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Hoffmann, R. A wiki for the life sciences where authorship matters. Nature Genetics (2008)

Imparting mineral affinity to proteins with thiol-labile disulfide linkages.

Chemical conjugation of bisphosphonates (BPs) to proteins is an effective means to enhance binding of proteins to mineral-containing biomaterials. BPs linked to proteins with reversible (i.e., cleavable) linkages were considered desirable over the conjugates linked with stable linkages because cleavable linkages allow protein release in free form from the mineral-containing biomaterials. To explore the feasibility of creating cleavable BP-protein conjugates, an amine- and a thiol-containing BP were conjugated to the model protein Bovine Serum Albumin ( BSA) with N-succinimidyl-3-(2-pyridyldithio)propionate (SPDP), which resulted in disulfide-linked BP- BSA conjugates. Although disulfide-linked conjugates were stable under aqueous conditions, the conjugates in solution were readily cleaved in the presence of physiological concentrations (approximately 0.3 mM) of the thiol compound, cysteine. The imparted mineral affinity as a result of BP conjugation, as assessed by hydroxyapatite (HA) binding in vitro, was lost upon cleavage of the disulfide-linked BP. The conjugates bound to HA were also cleavable with cysteine, but their cleavage rate was significantly reduced as compared to the conjugates in solution. In conclusion, disulfide-linked BP conjugates were shown to be readily cleavable by the amino acid cysteine and this resulted in the loss of imparted mineral affinity of the proteins. The proposed approach will be useful for modulating in vivo delivery of proteins implanted with mineral-containing biomaterials.[1]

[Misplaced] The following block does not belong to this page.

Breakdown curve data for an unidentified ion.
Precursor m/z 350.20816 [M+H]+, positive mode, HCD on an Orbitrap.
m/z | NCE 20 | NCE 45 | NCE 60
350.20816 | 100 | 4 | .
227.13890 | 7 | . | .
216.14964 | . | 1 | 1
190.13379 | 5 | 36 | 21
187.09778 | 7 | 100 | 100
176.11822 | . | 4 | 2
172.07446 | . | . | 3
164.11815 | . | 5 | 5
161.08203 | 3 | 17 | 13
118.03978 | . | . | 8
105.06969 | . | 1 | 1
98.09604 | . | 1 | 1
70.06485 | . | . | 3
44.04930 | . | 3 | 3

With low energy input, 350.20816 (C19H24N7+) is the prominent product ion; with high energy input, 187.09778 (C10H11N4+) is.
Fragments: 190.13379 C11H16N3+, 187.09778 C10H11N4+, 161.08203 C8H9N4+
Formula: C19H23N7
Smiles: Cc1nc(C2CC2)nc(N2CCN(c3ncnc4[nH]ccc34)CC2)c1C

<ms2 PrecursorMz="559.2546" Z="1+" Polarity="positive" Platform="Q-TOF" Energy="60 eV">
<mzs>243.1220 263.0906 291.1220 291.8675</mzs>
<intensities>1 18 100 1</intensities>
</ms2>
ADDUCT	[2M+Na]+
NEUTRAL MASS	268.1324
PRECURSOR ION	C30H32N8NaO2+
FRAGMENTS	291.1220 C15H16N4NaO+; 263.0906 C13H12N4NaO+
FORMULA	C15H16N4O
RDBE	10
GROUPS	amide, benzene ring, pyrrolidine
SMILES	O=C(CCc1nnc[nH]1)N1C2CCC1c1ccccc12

1. Imparting mineral affinity to proteins with thiol-labile disulfide linkages. Bansal, G., Wright, J.E., Zhang, S., Zernicke, R.F., Uludag, H. Journal of biomedical materials research. Part A. (2005) [Pubmed]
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